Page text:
Raid in Bosnia-Herzegovina Steps Up Pressure on Jihadists
The search followed the "sure tip" from intelligence services about another Tunisian, Munir Silini, and his alleged ties with a terrorist network. Silini, who had been living in BiH for some time with his wife, Mersija Topic, and four children, had already been targeted by US and Italian specialists in 2003. Western troops seized several computers and Islamic brochures at that time, but no legal action followed. This time, police said they gathered substantial evidence, including video and audio recordings, letters, notebooks, airline tickets and photographs for fake documents. All this, police said, might reveal a part of complicated underground network in Bosnia, which serves as a transfer point between Middle East and Europe for several radical groups.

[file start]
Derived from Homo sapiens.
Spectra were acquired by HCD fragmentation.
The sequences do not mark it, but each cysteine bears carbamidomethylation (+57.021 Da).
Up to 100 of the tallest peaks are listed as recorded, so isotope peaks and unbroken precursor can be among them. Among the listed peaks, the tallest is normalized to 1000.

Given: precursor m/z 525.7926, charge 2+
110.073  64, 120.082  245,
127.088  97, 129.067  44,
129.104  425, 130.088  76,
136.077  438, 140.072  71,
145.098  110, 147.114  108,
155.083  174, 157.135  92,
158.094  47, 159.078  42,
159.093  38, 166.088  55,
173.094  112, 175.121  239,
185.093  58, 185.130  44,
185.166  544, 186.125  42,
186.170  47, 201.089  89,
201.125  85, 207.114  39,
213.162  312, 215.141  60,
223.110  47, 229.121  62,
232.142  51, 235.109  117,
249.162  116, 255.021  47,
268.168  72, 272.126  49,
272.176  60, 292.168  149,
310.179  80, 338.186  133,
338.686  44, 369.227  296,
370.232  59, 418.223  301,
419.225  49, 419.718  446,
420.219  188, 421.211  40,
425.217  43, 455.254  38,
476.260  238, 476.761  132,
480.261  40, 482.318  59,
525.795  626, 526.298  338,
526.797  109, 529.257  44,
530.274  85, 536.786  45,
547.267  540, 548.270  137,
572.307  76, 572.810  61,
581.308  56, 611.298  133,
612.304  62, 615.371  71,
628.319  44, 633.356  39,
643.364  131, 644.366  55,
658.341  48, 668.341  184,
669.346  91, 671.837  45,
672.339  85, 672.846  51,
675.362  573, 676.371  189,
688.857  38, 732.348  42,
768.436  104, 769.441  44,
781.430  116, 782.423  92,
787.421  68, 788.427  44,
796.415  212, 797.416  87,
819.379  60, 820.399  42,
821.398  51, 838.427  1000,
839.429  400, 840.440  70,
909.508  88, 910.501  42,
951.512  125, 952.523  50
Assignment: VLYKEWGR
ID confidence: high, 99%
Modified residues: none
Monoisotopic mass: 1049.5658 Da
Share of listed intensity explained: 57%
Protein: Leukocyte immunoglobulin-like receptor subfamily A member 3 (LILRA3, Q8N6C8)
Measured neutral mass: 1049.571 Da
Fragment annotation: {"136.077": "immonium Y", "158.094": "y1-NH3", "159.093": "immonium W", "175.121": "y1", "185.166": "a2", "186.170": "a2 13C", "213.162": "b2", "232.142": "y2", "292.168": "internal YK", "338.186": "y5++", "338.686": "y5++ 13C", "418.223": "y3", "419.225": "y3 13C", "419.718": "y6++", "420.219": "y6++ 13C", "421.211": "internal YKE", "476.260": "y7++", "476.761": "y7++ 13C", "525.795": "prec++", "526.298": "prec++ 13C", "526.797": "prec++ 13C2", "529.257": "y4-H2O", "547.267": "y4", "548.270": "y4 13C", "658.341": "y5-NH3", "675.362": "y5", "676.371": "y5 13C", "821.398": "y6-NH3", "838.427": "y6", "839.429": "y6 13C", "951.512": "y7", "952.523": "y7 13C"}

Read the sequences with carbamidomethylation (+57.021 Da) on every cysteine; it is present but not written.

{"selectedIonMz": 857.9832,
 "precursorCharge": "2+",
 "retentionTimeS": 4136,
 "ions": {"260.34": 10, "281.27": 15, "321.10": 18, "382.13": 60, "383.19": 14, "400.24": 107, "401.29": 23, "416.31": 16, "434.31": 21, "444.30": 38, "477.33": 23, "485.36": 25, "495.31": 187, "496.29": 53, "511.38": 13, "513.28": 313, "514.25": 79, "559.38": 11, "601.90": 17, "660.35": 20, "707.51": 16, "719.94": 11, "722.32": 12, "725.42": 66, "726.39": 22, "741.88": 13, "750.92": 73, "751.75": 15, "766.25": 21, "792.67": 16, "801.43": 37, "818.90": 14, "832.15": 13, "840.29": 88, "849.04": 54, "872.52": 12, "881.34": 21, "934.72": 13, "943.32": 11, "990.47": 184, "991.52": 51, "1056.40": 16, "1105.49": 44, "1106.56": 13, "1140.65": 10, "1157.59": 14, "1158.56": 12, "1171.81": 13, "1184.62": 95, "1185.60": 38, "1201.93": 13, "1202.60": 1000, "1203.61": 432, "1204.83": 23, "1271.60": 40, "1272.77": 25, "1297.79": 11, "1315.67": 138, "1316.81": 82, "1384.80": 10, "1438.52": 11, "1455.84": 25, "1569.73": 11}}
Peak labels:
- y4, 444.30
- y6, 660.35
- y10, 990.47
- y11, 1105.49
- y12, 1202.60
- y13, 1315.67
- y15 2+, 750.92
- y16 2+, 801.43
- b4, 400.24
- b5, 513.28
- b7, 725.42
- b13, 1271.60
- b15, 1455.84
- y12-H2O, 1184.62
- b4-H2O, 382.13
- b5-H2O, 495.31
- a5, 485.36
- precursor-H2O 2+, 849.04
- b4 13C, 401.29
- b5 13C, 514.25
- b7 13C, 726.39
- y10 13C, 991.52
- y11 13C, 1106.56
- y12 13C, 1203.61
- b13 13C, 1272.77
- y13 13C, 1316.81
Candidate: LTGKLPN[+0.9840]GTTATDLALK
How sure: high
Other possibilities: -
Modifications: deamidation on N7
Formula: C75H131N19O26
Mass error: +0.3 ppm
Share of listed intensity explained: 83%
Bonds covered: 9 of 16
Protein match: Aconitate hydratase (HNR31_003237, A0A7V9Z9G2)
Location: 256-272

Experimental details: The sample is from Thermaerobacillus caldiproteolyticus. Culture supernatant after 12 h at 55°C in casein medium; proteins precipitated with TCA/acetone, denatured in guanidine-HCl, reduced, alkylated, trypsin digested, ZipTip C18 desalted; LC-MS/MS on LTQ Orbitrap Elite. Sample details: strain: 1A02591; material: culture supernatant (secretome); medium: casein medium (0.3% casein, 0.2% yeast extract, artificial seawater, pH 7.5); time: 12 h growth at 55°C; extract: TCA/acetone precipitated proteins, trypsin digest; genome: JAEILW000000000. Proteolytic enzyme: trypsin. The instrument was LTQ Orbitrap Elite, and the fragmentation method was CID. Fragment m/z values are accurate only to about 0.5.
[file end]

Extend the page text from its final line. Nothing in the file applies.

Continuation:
In parallel with the hunt for terrorists, the BiH Government launched a review of all citizenships given to foreigners during and after the civil war of the 1990s. The papers of some 3,000 Afro-Asians were now in jeopardy, and a leader of the former mujahedin fighters, Abu Hamza, was already threatened to "raise hell" if his combat comrades lost their Bosnian documents. At least nine of them were included on an Egyptian blacklist of terrorists. The whole review was the product of intense US pressure, and, significantly, reflected a new but discreet approach to the issue of terrorist links in BiH which had been impossible while former EU-appointed High Representative for Bosnia and Herzegovina Paddy Ashdown had been in office.
Ashdown was replaced as High Representative in late 2005.